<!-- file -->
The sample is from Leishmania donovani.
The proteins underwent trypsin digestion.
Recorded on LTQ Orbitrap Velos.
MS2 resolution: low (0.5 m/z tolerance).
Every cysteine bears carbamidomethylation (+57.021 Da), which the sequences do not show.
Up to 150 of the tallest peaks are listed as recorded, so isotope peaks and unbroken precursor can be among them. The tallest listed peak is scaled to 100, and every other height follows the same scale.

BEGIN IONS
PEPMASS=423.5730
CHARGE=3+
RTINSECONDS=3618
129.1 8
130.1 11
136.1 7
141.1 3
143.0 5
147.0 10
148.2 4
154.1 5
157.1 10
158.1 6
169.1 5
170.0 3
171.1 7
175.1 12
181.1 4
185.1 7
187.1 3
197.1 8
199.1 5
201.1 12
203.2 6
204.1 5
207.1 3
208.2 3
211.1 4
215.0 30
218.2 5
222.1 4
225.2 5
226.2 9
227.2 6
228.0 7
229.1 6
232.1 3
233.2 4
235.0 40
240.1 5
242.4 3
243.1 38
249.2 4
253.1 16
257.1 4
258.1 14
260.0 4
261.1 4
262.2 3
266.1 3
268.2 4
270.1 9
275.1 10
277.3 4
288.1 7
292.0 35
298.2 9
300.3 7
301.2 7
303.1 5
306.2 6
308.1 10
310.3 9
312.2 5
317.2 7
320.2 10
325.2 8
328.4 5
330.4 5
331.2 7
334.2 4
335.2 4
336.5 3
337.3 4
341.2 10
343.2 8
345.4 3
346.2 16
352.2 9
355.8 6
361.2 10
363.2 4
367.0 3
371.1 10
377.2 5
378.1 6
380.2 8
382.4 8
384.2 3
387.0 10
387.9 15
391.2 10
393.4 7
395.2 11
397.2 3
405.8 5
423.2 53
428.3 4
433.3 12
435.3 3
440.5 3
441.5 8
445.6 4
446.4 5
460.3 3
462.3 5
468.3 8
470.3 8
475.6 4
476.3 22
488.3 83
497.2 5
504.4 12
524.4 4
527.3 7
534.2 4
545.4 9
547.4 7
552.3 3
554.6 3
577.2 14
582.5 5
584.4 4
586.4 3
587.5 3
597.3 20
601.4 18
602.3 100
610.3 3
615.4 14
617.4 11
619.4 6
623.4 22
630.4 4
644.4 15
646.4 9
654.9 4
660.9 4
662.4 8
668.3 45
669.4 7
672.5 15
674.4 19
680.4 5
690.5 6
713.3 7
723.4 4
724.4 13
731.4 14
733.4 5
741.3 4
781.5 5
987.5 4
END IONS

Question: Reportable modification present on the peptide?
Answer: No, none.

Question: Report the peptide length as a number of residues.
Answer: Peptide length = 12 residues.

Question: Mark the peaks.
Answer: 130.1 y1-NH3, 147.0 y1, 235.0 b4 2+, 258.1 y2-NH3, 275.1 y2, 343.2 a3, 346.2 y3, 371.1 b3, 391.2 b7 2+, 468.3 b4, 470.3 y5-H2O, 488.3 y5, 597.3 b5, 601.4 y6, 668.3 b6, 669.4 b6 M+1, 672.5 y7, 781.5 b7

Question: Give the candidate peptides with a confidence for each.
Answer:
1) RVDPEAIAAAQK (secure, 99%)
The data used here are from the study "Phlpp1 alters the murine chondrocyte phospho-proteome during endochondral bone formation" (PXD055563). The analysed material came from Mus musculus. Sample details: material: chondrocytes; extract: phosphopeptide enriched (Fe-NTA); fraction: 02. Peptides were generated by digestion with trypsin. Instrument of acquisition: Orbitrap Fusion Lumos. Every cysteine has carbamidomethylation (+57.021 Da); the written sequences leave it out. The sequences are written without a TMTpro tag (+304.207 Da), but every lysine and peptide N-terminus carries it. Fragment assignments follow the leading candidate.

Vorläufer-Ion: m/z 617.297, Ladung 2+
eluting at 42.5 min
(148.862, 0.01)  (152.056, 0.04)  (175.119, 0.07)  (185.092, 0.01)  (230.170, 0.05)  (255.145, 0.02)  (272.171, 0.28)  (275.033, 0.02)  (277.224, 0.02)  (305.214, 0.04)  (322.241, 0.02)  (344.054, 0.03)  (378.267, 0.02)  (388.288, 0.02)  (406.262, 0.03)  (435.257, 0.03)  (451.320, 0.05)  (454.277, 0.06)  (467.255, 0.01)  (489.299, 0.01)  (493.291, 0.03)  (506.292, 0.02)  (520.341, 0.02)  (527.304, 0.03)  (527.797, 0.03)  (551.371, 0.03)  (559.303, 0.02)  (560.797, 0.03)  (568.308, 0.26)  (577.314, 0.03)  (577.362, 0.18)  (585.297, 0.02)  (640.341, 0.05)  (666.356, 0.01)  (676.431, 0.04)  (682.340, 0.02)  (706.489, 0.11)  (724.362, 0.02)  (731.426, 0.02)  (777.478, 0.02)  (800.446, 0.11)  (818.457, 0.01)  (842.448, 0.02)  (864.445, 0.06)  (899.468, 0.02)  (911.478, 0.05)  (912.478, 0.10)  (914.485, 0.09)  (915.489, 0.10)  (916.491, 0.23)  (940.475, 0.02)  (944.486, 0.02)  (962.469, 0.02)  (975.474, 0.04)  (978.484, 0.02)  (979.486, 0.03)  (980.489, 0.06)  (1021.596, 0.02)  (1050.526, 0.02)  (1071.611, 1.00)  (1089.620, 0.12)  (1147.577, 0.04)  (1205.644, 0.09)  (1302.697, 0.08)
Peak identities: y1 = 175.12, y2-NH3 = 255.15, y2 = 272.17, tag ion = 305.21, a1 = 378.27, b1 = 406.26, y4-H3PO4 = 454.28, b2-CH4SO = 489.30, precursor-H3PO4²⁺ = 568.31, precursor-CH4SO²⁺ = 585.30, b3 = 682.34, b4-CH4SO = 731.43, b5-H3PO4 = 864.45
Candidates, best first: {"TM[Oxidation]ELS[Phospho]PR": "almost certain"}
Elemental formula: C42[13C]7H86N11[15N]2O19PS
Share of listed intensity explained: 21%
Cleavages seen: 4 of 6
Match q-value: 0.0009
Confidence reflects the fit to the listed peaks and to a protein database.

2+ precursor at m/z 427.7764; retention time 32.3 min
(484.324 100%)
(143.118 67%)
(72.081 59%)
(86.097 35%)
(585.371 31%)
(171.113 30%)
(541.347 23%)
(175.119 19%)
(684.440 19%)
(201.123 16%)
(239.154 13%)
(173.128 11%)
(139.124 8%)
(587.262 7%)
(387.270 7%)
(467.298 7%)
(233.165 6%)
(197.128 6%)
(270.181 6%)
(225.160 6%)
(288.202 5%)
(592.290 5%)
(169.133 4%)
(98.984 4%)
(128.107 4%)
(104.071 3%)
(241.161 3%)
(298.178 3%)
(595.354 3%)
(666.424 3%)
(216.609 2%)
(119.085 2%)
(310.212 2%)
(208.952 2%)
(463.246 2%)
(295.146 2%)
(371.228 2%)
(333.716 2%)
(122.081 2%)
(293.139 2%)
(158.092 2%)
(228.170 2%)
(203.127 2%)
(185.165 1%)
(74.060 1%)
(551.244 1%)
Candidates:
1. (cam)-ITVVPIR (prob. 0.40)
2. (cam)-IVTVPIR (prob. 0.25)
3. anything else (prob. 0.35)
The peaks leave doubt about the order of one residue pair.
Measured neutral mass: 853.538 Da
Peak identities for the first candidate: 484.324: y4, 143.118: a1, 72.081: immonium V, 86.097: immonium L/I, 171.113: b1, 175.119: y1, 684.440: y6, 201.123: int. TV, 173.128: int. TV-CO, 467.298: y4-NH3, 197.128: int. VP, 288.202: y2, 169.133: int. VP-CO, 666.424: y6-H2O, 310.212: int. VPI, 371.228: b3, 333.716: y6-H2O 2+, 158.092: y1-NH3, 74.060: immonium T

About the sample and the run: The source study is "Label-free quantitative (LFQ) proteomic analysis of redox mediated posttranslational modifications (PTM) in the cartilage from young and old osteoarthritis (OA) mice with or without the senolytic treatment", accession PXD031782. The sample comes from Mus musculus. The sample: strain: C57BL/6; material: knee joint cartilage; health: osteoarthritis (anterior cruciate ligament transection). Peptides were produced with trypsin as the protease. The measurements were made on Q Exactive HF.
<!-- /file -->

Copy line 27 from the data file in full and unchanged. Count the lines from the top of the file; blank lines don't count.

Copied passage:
187.1 3